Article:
Little Heathens: Hard Times and High Spirits on an Iowa Farm During the Great Depression
I tell of a time, a place, and a way of life long gone. For many years I have had the urge to describe that treasure trove, lest it vanish forever. So, partly in response to the basic human instinct to share feelings and experiences, and partly for the sheer joy and excitement of it all, I report on my early life. It was quite a romp.
So begins Mildred Kalish’s story of growing up on her grandparents’ Iowa farm during the depths of the Great Depression. With her father banished from the household for mysterious transgressions, five-year-old Mildred and her family could easily have been overwhelmed by the challenge of simply trying to survive. This, however, is not a tale of suffering.
Kalish counts herself among the lucky of that era. She had caring grandparents who possessed—and valiantly tried to impose—all the pioneer virtues of their forebears, teachers who inspired and befriended her, and a barnyard full of animals ready to be tamed and loved. She and her siblings and their cousins from the farm across the way played as hard as they worked, running barefoot through the fields, as free and wild as they dared.
Filled with recipes and how-tos for everything from catching and skinning a rabbit to preparing homemade skin and hair beautifiers, apple cream pie, and the world’s best head cheese (start by scrubbing the head of the pig until it is pink and clean), Little Heathens portrays a world of hardship and hard work tempered by simple rewards. There was the unsurpassed flavor of tender new dandelion greens harvested as soon as the snow melted; the taste of crystal clear marble-sized balls of honey robbed from a bumblebee nest; the sweet smell from the body of a lamb sleeping on sun-warmed grass; and the magical quality of oat shocking under the light of a full harvest moon.
Little Heathensoffers a loving but realistic portrait of a “hearty-handshake Methodist” family that gave its members a remarkable legacy of kinship, kindness, and remembered pleasures. Recounted in a luminous narrative filled with tenderness and humor, Kalish’s memoir of her childhood shows how the right stuff can make even the bleakest of times seem like “quite a romp.”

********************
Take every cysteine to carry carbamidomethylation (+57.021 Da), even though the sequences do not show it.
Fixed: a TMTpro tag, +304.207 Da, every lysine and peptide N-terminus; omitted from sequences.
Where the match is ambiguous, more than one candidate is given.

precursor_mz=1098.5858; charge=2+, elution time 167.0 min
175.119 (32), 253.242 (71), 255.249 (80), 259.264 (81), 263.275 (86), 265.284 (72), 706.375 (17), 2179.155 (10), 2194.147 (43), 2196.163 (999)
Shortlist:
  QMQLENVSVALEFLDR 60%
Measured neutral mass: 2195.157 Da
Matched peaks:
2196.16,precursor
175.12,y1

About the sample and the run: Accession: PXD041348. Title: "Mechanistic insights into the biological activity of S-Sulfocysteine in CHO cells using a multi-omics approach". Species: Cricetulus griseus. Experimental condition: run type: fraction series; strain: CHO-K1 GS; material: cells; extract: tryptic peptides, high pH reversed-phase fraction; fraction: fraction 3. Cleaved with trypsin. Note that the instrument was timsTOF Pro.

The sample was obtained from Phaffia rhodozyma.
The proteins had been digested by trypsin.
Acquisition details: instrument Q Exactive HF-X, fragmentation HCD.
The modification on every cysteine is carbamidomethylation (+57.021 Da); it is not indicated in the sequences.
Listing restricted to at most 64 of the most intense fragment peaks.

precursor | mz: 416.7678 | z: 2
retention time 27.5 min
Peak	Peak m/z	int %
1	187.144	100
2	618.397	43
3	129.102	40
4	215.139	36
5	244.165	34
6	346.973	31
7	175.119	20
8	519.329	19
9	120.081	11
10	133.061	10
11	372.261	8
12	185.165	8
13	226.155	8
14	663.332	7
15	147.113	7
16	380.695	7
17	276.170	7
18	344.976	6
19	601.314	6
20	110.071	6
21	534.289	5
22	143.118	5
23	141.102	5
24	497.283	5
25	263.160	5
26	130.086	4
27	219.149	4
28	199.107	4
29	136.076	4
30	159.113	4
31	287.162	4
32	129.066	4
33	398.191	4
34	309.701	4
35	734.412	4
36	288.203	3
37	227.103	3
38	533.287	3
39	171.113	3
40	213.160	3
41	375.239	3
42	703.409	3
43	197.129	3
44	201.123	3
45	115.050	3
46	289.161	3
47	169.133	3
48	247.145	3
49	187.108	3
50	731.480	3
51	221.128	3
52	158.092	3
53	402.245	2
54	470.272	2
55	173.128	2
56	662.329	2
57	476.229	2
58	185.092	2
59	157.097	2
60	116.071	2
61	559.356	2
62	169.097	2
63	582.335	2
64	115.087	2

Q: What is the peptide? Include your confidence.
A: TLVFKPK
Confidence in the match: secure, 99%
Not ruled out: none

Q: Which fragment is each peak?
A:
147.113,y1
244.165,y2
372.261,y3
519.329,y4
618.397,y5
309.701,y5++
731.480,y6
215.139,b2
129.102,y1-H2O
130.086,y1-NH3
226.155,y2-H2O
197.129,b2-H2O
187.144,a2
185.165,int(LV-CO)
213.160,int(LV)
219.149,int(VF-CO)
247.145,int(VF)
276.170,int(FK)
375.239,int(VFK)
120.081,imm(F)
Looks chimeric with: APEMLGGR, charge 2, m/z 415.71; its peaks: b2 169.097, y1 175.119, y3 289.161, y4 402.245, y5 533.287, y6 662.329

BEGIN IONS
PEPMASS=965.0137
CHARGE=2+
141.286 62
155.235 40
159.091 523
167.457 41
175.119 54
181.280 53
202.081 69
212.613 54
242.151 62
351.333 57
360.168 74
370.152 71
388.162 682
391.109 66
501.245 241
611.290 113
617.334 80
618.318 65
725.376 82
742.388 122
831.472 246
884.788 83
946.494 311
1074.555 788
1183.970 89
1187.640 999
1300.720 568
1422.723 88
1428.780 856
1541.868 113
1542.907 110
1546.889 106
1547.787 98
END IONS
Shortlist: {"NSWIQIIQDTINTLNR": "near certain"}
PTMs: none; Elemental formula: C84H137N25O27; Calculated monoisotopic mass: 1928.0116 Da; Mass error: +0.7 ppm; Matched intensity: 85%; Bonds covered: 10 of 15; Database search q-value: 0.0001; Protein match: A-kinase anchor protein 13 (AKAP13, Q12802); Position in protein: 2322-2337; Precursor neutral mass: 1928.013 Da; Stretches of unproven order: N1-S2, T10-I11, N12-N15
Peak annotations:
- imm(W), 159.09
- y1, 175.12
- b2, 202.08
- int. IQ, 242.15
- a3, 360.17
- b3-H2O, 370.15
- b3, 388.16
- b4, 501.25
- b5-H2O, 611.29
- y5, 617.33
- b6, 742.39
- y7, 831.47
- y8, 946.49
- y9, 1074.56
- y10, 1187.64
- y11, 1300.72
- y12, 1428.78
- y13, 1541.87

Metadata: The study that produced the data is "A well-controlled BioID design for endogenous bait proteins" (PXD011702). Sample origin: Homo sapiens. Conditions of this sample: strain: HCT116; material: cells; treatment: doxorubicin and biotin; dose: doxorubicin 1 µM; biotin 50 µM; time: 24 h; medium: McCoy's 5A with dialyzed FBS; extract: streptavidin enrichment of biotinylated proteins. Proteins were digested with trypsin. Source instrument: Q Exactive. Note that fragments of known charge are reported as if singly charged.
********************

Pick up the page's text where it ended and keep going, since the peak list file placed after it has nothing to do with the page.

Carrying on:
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LibraryThing ReviewUser Review - LibraryThing
This reminded me of the books I am reading by Alice Taylor about her childhood in rural Ireland. I wish there were more books like this about how things were done before the advent of so much machinery, industrialism, and big agri-business. The author doesn't gloss over how hard things were, though, and make things sound like everything was perfect - there are definitely areas that needed machinery to help ease the farmers' burden of work. Also, from my point of view having some machinery involved released the pressure to have lots of children to help work the farm. But, the chapters about the different ways things were saved and reused, working in connection with nature to plant and harvest, those contained knowledge that should be disseminated in agriculture classes, if only to see the differences now and then.
Review: Little Heathens: Hard Times and High Spirits on an Iowa Farm During the Great DepressionUser Review - Goodreads
I would give this book 4.5 stars if possible. I found it endlessly interesting and uplifting. Anyone who has older relatives has surely heard about living through the depression. In this book, you ...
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